Former Defense Secretary Mattis Breaks Silence to Berate Trump
“I have watched this week’s unfolding events, angry and appalled,” former Secretary of Defense Jim Mattis wrote for The Atlantic.
Thus began the retired Marine general’s sharply critical take on President Donald Trump’s response to protests over the alleged murder of George Floyd. The statement, entitled “In Union There Is Strength,” followed on the heels of yesterday’s announcement from Mattis’ successor, Mark Esper, stating that he does not support using the Insurrection Act to squash protests.
Mattis affirmed his support for the demonstrations, even calling for others to add their voices to the calls for justice.
“The words “Equal Justice Under Law” are carved in the pediment of the United States Supreme Court. This is precisely what protesters are rightly demanding,” Mattis wrote. “It is a wholesome and unifying demand—one that all of us should be able to get behind.”
“Bizarre Photo Op”
He was also critical of Monday’s photo-op that Trump led in front of St. John’s Episcopal Church at Lafayette Square in Washington. As the president made his way from the White House to the church, protestors and clergy members were cleared out of his path. Reverend Gina Gerbasi was among those teargassed, CBS News reported.
“I was coughing with tear gas in my clergy collar, and my gray hair, and my old lady reading glasses, so that that man could stand there and hold a Bible in his hand and look Christian,” Gerbasi told WUSA. “And it would be far more Christian if he would behave according to the words in that book instead of just carrying it around with him as a prop.”
Gerbasi and church officials were not informed beforehand, she said.
“When I joined the military, some 50 years ago, I swore an oath to support and defend the Constitution,” Mattis wrote. “Never did I dream that troops taking that same oath would be ordered under any circumstance to violate the Constitutional rights of their fellow citizens—much less to provide a bizarre photo op for the elected commander-in-chief, with military leadership standing alongside.”
Mattis used the opportunity to also chide Esper for calling protests ‘battlespaces,’ saying we must resist that line of thought. On Wednesday, Esper said he regretted his use of the word.
The problem with ordering the military to intervene, Mattis wrote, is that it “sets up a conflict—a false conflict—between the military and civilian society.” The power to call the military to quell protests should only one done by state governors, but the duty of maintaining order falls first and foremost to civilian leaders because they are in the best position to understand their communities and are also held accountable to them, he said.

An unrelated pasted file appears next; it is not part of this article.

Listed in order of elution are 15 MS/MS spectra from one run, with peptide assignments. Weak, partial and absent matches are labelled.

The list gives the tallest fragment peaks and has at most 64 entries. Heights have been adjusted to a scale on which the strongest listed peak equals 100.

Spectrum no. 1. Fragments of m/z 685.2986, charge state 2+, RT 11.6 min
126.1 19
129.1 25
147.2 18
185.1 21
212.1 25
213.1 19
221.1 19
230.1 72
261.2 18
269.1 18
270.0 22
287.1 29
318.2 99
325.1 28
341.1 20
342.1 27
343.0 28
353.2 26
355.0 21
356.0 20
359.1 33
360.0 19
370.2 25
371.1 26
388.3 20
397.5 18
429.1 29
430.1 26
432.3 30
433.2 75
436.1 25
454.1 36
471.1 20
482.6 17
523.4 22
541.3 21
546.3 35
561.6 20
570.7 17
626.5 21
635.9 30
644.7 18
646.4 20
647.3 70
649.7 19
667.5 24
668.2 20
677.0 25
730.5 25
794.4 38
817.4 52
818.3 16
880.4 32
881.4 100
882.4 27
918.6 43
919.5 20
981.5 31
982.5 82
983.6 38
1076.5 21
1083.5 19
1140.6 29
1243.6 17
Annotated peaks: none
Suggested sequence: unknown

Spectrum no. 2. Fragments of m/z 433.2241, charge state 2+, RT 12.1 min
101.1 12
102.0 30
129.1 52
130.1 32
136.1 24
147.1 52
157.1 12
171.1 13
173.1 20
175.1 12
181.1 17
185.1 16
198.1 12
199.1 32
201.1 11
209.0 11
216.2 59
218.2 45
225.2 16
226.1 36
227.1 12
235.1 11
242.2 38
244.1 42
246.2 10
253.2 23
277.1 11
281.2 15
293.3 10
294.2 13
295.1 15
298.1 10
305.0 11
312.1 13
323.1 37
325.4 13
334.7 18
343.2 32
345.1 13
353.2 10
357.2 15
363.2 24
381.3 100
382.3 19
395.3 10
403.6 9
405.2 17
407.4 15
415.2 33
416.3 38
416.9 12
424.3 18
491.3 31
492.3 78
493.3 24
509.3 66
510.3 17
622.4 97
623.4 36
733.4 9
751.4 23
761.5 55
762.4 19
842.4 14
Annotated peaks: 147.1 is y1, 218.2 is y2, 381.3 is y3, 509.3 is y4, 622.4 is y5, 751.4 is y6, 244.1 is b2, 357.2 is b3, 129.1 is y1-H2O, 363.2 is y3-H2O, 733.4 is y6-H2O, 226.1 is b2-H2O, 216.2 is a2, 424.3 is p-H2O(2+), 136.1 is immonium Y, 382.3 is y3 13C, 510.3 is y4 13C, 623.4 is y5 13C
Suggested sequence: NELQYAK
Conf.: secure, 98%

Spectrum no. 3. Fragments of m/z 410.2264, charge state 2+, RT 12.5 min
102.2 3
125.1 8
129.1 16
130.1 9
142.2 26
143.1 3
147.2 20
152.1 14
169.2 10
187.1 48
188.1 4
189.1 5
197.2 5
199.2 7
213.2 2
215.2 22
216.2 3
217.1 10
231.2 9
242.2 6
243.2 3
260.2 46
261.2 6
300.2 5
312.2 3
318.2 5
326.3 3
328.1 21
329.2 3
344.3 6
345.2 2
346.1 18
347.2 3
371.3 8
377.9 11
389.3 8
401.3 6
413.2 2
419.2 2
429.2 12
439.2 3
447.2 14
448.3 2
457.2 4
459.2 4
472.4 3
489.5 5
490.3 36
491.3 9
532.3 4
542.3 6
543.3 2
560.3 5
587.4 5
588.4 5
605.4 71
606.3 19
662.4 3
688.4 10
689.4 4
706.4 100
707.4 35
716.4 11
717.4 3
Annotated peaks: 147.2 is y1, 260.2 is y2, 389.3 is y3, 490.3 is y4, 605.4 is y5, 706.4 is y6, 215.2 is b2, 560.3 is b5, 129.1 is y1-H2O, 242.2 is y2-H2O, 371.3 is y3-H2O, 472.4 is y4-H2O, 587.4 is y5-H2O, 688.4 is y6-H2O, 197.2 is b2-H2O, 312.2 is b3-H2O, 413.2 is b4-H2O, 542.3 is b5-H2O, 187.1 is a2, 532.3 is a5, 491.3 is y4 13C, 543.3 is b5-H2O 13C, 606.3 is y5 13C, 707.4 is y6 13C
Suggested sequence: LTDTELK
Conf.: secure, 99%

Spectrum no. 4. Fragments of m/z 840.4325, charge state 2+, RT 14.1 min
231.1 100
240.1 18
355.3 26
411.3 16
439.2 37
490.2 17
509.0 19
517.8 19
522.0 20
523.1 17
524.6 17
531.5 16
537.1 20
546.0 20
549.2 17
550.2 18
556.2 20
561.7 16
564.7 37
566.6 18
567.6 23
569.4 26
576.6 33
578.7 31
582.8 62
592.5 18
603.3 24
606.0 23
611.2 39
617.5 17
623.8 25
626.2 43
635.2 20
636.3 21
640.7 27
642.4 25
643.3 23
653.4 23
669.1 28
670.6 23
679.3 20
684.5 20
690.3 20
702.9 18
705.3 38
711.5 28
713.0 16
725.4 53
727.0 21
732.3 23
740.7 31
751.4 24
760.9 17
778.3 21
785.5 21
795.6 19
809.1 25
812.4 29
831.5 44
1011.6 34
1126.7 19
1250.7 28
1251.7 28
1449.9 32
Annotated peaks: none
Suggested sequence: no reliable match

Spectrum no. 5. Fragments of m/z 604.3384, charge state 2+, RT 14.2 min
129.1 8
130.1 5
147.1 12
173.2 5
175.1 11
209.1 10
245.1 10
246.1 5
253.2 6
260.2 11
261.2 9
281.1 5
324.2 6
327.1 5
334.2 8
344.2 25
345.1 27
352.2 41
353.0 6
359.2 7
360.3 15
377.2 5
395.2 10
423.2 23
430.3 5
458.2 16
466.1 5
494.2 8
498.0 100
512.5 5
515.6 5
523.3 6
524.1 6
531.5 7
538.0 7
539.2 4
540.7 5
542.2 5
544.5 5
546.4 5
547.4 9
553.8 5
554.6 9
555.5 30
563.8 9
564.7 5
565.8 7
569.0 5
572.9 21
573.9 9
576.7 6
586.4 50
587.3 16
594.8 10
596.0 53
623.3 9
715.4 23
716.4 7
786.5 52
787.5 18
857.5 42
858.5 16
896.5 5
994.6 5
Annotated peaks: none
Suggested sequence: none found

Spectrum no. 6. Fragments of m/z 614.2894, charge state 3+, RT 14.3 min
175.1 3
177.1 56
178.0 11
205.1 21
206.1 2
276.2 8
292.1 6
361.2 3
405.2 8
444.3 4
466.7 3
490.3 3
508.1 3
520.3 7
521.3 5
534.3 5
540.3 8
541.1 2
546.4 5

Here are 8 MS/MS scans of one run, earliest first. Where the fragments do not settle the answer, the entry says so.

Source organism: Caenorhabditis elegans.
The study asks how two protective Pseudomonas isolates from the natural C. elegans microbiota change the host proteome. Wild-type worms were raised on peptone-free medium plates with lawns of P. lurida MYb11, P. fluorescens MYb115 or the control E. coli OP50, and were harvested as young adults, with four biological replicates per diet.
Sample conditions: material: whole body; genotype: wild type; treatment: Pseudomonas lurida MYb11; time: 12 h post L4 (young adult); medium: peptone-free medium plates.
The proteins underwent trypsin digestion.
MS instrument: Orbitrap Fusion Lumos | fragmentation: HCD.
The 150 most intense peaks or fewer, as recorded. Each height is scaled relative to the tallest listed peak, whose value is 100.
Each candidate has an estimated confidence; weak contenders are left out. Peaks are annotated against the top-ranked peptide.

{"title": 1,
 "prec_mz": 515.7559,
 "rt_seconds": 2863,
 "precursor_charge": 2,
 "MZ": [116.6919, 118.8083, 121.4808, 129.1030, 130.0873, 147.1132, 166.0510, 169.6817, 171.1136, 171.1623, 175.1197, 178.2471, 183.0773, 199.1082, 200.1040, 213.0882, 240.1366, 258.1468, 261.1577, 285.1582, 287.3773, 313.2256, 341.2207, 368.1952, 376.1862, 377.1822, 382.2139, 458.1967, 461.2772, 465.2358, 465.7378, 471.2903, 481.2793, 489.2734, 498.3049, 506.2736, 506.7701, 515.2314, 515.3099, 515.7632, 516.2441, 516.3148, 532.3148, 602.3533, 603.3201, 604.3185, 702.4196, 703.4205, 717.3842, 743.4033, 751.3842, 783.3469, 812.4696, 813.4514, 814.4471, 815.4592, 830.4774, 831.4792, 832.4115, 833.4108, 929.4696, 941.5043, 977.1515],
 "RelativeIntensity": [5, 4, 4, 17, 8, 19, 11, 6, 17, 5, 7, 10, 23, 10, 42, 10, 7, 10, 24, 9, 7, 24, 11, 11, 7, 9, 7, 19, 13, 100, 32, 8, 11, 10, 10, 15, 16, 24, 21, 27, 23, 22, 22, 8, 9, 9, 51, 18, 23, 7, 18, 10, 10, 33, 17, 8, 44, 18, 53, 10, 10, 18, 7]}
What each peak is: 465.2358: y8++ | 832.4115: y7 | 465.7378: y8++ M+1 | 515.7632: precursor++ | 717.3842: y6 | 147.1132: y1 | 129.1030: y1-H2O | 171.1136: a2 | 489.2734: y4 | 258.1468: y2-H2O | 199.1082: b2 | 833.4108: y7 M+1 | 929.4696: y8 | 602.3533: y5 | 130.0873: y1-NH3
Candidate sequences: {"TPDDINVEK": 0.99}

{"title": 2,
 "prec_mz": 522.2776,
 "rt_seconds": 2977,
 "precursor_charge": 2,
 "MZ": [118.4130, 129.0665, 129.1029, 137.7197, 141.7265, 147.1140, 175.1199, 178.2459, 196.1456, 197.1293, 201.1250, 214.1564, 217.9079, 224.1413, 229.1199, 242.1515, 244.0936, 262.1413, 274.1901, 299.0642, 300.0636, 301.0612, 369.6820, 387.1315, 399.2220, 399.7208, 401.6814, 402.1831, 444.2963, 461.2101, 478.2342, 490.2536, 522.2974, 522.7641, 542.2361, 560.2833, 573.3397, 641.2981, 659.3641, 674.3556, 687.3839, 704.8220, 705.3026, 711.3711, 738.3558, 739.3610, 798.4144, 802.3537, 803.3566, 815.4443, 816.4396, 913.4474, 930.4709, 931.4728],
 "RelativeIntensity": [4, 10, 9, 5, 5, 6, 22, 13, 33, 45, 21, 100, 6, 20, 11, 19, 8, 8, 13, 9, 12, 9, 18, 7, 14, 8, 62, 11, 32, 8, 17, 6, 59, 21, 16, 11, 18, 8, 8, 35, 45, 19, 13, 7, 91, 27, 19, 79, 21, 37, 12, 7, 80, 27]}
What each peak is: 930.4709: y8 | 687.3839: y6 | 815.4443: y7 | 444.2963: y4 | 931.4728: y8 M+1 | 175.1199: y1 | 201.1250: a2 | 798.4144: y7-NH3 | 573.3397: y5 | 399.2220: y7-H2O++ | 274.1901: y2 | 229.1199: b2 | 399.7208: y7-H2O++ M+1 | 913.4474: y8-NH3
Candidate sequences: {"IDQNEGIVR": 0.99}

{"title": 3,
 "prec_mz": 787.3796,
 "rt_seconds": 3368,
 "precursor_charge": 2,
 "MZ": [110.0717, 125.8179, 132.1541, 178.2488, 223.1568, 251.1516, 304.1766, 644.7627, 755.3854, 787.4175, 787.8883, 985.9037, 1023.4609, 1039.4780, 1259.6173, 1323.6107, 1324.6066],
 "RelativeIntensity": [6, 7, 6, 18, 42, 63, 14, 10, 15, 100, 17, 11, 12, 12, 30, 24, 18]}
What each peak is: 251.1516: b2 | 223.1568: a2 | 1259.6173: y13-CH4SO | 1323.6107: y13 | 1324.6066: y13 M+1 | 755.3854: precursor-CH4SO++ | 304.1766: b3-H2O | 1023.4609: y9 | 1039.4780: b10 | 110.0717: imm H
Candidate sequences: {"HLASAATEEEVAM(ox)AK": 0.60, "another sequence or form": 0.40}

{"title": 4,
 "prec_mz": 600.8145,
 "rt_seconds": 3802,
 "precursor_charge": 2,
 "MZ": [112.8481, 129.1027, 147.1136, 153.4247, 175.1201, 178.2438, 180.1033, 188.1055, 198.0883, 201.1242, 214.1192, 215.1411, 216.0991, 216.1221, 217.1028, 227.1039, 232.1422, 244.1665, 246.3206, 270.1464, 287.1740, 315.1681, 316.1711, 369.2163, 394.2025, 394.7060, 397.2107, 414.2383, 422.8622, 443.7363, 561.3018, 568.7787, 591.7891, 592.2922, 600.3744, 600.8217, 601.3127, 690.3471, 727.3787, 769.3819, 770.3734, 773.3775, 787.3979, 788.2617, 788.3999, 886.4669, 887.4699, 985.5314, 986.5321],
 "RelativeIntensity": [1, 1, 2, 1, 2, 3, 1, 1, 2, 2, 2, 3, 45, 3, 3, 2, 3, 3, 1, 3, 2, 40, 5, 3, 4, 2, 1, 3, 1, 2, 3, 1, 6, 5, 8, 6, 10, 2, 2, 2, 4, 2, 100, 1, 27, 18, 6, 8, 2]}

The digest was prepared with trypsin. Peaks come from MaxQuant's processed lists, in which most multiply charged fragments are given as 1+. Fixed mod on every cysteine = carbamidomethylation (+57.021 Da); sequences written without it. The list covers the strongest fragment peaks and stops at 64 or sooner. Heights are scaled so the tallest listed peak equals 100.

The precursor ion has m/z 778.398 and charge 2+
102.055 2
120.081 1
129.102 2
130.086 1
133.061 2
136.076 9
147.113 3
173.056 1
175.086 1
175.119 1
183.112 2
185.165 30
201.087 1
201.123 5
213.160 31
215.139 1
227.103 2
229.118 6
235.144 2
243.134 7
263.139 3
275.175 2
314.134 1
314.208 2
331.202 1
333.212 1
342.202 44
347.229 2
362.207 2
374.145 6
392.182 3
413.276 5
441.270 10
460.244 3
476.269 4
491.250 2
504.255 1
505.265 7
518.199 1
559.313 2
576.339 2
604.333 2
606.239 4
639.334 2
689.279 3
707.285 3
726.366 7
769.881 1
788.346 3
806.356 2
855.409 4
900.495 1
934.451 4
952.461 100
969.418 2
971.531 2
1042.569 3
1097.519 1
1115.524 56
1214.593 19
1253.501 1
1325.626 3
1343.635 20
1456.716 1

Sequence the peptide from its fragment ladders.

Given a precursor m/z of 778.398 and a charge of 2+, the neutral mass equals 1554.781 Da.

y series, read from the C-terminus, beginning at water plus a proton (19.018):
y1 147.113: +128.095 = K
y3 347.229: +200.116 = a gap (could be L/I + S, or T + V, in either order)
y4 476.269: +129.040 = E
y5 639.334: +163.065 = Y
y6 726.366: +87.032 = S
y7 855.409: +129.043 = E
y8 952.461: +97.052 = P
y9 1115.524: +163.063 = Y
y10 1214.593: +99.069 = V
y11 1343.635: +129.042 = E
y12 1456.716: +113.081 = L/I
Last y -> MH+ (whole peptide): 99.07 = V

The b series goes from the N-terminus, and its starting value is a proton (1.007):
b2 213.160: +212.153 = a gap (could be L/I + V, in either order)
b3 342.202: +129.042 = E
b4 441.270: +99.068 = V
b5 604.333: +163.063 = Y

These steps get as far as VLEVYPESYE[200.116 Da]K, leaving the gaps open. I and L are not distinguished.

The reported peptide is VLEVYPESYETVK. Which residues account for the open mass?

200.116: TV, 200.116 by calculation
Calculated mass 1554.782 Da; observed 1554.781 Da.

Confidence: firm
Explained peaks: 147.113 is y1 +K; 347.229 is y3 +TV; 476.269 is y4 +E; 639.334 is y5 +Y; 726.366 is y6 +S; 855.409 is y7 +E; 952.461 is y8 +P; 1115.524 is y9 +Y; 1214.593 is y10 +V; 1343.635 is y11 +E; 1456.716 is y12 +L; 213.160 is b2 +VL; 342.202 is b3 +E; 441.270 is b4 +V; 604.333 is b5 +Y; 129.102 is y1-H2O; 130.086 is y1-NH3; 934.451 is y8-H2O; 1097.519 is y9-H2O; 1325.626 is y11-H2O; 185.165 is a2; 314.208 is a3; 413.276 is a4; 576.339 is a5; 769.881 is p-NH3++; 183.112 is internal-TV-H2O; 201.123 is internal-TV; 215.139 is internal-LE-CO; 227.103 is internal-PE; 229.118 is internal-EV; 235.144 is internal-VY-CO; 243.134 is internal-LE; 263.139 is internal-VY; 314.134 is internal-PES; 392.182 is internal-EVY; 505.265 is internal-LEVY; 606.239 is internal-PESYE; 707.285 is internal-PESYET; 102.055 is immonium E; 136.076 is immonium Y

“Three Years Without Mature Leadership”
Before the allied invasion of Normandy in World War II, American soldiers were told “The Nazi slogan for destroying us…was ‘Divide and Conquer.’ Our American answer is ‘In Union there is Strength,’” Mattis said. The central argument of his opinion piece revolved around the notion that America is not united. Commenting on this perspective, Mattis directly attacked Trump.
“Donald Trump is the first president in my lifetime who does not try to unite the American people—does not even pretend to try. Instead he tries to divide us,” Mattis said. “We are witnessing the consequences of three years of this deliberate effort. We are witnessing the consequences of three years without mature leadership.”
The retired general wrote that in lieu of a leadership to unite the nation under Trump, Americans can do it without the president, but it “will not be easy, as the past few days have shown.”
However, upstanding Americans working on the frontlines and service industries have exhibited an example for others to follow, he said.
“We know that we are better than the abuse of executive authority that we witnessed in Lafayette Square. We must reject and hold accountable those in office who would make a mockery of our Constitution,” Mattis wrote.
The President Responds
Trump responded to Mattis’ commentary on the situation in a tweet.
“Probably the only thing Barack Obama & I have in common is that we both had the honor of firing Jim Mattis, the world’s most overrated General. I asked for his letter of resignation, & felt great about it. His nickname was “Chaos”, which I didn’t like, & changed to “Mad Dog”…” Trump said. “…His primary strength was not military, but rather personal public relations. I gave him a new life, things to do, and battles to win, but he seldom “brought home the bacon”. I didn’t like his “leadership” style or much else about him, and many others agree. Glad he is gone!”
Although Trump claimed to have given Mattis his nickname, it has been in use “since at least 2004,” Snopes reported. Mattis broke with the Obama administration over the handling of Iran, where Mattis wanted more permission to engage the enemy.
Mattis resigned on Dec. 20, 2018, the day after Trump announced the immediate withdrawal of US forces from Syria. Trump decided to make the resignation effective sooner than Mattis originally intended, ending his career on Jan. 1, 2019.
Early reactions from Republican senators found large them largely sticking by their president, CNN reported.
“It’s just politically fashionable to blame Trump for everything — and I’m not buying it,” said Senate Judiciary Chairman Lindsey Graham, R–S.C. “And he jumped into politics — Gen. Mattis did. And I think he’s missing a lot about what’s going on in America politically.”
Sen. John Kennedy, R–La., said Mattis is welcome to share his opinion, but “I don’t know that him saying this is especially helpfully to the various crisis the we’re going through right now.”